Mandated upgrades are a touchy subject though. Shouldn’t it be *your* decision when and how to upgrade. I remember when Windows Media Player added DRM “security” and half of the folks I know refused to upgrade. I suppose you could break apart new feature upgrades from bug fixes and security patches, but you’d still have people upset at how the company categorized their releases. Personally, I think one should have the right to *not* upgrade, but then third-party providers shouldn’t be “forced” to support old software. Which brings us back to Google; kudos for them dropping IE 6 from their supported list. Those still using the old browser can either learn how to do upgrades, get new hardware somehow if needed to support the upgrade, or… not use the third-party software. In my opinion, they forfeit their “right” to use some software by not upgrading. It isn’t Microsoft’s fault, nor Google’s.

  6. Josh says:

    I was about to make a comment about how I could see your point and then relate it to the idea of older cars still being serviced by mechanics… However, that train of thought brought me to yet another train of thought…

    The Federal government MANDATES that you have certain environmentally friendly features on your vehicle, no matter what it’s age. So, in a very loose sense, I suppose that could be somewhat the same as the separation of bug fixes/patches you had mentioned.

    I mean, I personally don’t think it would be too far fetched for some “free rights” extremists to simply upgrade a damn browser (or at least parts of it) because it was made mandatory in order to progress the web rather than sending it into a regression.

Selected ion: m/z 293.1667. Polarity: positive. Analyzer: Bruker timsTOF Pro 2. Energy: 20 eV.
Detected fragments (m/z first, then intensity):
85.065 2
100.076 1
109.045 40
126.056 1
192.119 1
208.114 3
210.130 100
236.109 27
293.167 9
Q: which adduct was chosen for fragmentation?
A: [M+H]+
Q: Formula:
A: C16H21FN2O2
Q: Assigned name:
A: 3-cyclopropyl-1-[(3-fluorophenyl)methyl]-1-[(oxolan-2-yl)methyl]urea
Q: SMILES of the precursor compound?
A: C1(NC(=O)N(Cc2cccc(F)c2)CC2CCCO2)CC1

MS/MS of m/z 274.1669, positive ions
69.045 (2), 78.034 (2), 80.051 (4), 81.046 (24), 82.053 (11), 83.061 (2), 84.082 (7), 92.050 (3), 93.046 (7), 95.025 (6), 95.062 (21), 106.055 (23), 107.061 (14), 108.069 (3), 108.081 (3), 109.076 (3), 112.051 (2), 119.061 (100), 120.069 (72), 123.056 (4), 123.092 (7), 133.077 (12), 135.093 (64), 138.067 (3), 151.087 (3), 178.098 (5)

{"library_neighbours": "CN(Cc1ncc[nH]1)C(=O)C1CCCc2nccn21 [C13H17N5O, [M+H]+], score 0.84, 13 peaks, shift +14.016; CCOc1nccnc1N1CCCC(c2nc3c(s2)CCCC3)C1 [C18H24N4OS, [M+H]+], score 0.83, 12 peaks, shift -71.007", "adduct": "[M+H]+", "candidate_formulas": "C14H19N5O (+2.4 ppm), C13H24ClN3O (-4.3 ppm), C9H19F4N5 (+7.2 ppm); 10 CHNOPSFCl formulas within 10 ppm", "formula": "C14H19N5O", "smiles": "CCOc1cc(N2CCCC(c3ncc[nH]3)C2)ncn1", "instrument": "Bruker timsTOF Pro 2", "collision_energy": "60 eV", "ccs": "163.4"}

I don’t know though. I suppose I’m just too biased on the issue. I suppose I’d be the other end of the spectrum in terms of “extremists”, for the simple fact that I’ve actually refused quite a few good paying freelance jobs due to the fact that they required it to be “optimized for internet explorer” and IE6 compatible.

  7. Kieran says:

    An interesting idea was thrown out by Briant Kochera in the February 2010 issue of PC Word in their PCW Forum section. While he was speaking of Windows and not IE, the concept seemed fitting to share. What if legacy software was open sourced and the public could maintain it? A prime example would be Mozilla building Firefox off of Netscape code. Granted, Netscape went by the wayside, but they did co-exist for quite a while. It would never happen, purely for the fact that I think an open sourced version of an older IE would probably become more popular, secure, and standards compliant than the current version of IE, and Microsoft wouldn’t have any part of that happening. An interesting idea nonetheless.

  8. Josh says:

    Haha! I too think that is an excellent idea… but as you said, it’ll never happen! lol